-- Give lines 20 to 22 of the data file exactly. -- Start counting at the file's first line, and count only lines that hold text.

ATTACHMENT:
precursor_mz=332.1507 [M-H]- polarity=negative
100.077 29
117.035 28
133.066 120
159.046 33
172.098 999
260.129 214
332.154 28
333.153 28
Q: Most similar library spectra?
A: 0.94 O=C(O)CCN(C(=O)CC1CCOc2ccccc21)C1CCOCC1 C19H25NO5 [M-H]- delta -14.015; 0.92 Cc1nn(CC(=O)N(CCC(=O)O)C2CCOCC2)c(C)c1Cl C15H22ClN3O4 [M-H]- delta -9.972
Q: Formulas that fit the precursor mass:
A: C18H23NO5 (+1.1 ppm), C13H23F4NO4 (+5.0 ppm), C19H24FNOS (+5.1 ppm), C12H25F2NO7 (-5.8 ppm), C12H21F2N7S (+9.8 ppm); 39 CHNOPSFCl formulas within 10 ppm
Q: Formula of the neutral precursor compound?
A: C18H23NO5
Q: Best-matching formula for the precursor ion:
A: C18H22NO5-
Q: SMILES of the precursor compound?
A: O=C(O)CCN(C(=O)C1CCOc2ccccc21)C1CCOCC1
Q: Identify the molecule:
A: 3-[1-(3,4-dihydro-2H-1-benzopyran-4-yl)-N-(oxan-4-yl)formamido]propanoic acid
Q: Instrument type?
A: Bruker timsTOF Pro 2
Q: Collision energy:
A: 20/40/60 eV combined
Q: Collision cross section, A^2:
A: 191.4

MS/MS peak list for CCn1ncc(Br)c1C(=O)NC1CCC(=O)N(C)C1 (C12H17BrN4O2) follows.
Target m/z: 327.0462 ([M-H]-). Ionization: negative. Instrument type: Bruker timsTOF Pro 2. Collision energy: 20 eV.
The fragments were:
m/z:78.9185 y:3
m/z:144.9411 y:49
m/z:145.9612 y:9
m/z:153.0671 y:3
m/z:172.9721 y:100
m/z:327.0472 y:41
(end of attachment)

Q: Identify the molecule:
A: 3-[1-(3,4-dihydro-2H-1-benzopyran-4-yl)-N-(oxan-4-yl)formamido]propanoic acid
Q: Instrument type?